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Title: Monitoring, understanding and modelling rainfall-runoff behaviour in two small residential urban catchments
Author: Redfern, T. W.
ISNI:       0000 0004 7428 5053
Awarding Body: University of Liverpool
Current Institution: University of Liverpool
Date of Award: 2017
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Understanding the urban rainfall-runoff process is an important challenge for the hydrological sciences. Urban areas exhibit a complex mosaic of surface covers, ranging from those of an anthropogenic origin to surfaces of a disturbed natural form, which exhibit varying hydrological behaviours. The urban rainfall-runoff process is managed to reduce the risk of flooding within urban areas, whilst also considering the volume of runoff that downstream water bodies receive. Efforts to understand and manage the urban rainfall-runoff process are often hampered by a lack of rainfall runoff data of sufficient temporal (length and/or frequency) and spatial resolution for locations of interest. Therefore, urban rainfall-runoff processes are typically estimated using hydrological models that attempt to characterise the physical nature of urban areas (using assumptions and estimates of surface hydrological behaviour), that rarely consider how small-scale variations in urban surface cover and hydraulic connectivity influence rainfall-runoff behaviour. This thesis investigates how variations in the physical design, hydraulic form and age of two residential developments of north Swindon (Arley Close and Winsley Close) influence rainfall-runoff behaviour. Through high resolution monitoring of precipitation, drainage flows and soil moisture, a novel understanding of the complex rainfall-runoff properties of urban surface covers is developed, rejecting commonly applied, yet inaccurate assumptions regarding the total imperviousness of urban surfaces. The ability of engineering rainfall-runoff models to replicate the field study site results is assessed to develop an improved understanding of how variations in urban development patterns can be better represented within modelling tools. The implications of inaccurate rainfall-runoff modelling arising from the use of assumptions and estimates within the planning of a retro-fitted surface water drainage storage tank are assessed, demonstrating the importance of developing improved understanding of rainfall-runoff processes at small-scales within the urban environment.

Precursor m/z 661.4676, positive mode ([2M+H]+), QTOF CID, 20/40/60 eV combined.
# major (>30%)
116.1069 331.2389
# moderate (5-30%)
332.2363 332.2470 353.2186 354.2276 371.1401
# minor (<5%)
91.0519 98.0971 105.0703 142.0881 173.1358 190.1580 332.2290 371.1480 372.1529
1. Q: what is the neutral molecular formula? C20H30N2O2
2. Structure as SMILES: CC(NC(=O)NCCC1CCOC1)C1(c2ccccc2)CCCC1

Supervisor: Macdonald, Neil ; Reynard, Nick ; Kjeldsen, Thomas ; Miller, James Sponsor: Not available
Qualification Name: Thesis (Ph.D.) Qualification Level: Doctoral